US wages & monetary policy: not-so-dovish FOMC statement in January

Quarterly wage data (ECI) for Q4 pointed to modest increases with no apparent pick-up in wage inflation. Although the January FOMC statement was not so dovish, we continue to believe the Fed will remain on hold in March.

Besides GDP data, today saw some other key data being published: the quarterly Employment Cost Index (ECI), admittedly the most reliable measure of wages and salaries.


Following Wednesday’s less-dovish-than-hoped FOMC statement, prolonged uncertainty over inflation prospects and seemingly some modest pick-up in average hourly earnings increases – the other main statistic on wages – publication of these Q4 ECI data was once again of particular significance.

Wage growth remained muted in Q4
The Employment Cost Index rose by 0.6% q-o-q (2.3% annualised) in Q4, in line with consensus estimates. As a result, the y-o-y rise in the ECI inched back up from 1.9% in Q3 to 2.0% in Q4. This statistic can be quite volatile in the short run, and there were odd big swings in wages in H1. However, on a yearly average basis, the ECI advanced by ‘only’ 2.1% y-o-y last year, compared with a 2.1% again in 2014 and 1.9% in 2013. The current pace of increase in wages is certainly modest by past standards and most unlikely to generate any upward pressure on inflation.

As for any potential upturn in the pace of wage increases, the analysis is by no means straightforward. The rate of recovery in GDP is relatively modest and, as we have just seen, most measures of wages are continuing to rise at a very modest tempo. At the same time, though, the unemployment rate has continued to fall rapidly, and most indicators of the situation in the labour market have improved quite markedly. Although there is much discussion about the extent of slack in the labour market, there is no denying this slack is diminishing rapidly and that the US economy is close to full employment. At some stage or another, the fall in unemployment can be expected to feed through and push wage inflation up (see chart below). We continue to expect wage increases to pick up gradually over the coming quarters.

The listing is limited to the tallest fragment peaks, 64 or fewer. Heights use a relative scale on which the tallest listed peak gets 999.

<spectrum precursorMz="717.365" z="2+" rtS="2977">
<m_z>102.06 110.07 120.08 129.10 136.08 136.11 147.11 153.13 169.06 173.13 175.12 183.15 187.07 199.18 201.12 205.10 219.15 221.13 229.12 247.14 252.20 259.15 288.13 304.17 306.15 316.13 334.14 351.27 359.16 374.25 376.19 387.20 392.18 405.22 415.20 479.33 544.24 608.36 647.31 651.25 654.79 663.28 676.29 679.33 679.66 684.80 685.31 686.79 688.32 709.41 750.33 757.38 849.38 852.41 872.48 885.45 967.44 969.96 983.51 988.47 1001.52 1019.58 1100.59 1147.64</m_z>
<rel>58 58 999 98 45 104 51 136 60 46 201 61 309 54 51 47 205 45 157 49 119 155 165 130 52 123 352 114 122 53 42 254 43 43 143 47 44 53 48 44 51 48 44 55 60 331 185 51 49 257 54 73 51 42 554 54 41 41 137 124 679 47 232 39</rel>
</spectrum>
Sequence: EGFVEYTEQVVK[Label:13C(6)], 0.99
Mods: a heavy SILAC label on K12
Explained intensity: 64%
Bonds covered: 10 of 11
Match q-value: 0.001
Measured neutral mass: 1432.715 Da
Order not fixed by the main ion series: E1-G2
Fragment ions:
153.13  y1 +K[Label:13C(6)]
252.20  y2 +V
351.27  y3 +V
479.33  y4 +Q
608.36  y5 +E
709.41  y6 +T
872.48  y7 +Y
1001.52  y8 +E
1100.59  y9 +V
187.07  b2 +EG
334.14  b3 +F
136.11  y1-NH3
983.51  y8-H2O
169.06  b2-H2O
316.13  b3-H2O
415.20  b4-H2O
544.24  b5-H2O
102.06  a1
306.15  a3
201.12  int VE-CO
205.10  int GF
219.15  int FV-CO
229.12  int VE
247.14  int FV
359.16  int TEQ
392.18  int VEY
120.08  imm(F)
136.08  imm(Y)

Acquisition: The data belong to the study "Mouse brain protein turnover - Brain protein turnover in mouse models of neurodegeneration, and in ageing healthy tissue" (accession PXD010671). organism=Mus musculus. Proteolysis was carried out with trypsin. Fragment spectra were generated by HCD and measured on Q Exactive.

We continue to expect the Fed to remain on hold in March
After its meeting earlier this week, the FOMC published a statement where, as widely expected, it acknowledged that “economic growth slowed late last year”. It was also pointed out in the statement that “the Committee is closely monitoring global economic and financial developments and is assessing their implications for the labor market and inflation, and for the balance of risks to the outlook”. This means that the Fed no longer considers that the risks to the outlook are ‘balanced’. However, overall the statement was not particularly dovish. The Fed stressed that “labor market conditions improved further”, and repeated that “with gradual adjustments in the stance of monetary policy, economic activity will expand at a moderate pace and labor market indicators will continue to strengthen”. Unsurprisingly, it did not take a hike in March off the table.

Nevertheless, our expectation is still that the Fed will remain on hold in March and hike ‘only’ twice this year, once in June and once in December. In fact, with still subdued wage increases, ongoing turmoil in financial markets and the substantial additional tightening in monetary conditions recorded of late, we believe the probability that the FOMC will wait later than June before acting again has increased.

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